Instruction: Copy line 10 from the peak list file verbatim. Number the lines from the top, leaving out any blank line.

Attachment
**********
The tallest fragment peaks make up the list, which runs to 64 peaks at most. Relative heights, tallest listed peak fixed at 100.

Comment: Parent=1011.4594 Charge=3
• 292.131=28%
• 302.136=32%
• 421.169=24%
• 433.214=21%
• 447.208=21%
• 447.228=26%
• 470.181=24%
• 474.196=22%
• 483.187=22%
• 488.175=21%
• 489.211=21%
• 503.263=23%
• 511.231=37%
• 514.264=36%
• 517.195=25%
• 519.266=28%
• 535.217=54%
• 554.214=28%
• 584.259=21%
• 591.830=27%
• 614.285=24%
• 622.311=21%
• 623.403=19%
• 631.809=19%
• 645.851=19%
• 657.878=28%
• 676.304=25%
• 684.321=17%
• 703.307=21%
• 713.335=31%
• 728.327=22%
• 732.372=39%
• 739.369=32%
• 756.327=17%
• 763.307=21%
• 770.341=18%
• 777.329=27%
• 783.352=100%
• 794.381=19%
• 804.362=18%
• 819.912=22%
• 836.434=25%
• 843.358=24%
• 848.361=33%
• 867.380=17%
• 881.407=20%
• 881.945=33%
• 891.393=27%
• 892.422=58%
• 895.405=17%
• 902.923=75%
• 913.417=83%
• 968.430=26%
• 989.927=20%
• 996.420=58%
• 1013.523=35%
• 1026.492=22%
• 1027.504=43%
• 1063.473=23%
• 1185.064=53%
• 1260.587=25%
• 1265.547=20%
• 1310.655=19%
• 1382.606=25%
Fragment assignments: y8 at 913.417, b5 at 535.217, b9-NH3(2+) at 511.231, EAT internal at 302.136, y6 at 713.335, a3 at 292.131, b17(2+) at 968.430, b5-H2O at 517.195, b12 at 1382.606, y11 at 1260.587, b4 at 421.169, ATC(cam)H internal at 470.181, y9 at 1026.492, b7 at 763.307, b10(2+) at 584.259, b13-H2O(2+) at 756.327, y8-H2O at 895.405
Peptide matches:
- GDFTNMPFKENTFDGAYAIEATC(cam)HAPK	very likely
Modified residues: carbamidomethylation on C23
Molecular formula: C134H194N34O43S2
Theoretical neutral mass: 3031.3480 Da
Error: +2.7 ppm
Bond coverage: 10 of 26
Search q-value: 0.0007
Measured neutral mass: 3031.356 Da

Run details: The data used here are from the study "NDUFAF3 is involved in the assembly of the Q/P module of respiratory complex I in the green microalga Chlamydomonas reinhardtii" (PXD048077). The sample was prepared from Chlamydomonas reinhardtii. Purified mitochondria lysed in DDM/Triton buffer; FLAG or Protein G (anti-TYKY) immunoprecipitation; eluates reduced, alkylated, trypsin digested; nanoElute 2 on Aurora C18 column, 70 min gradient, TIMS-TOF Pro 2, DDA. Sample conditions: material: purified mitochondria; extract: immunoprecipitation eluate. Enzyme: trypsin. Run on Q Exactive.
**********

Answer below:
• 474.196=22%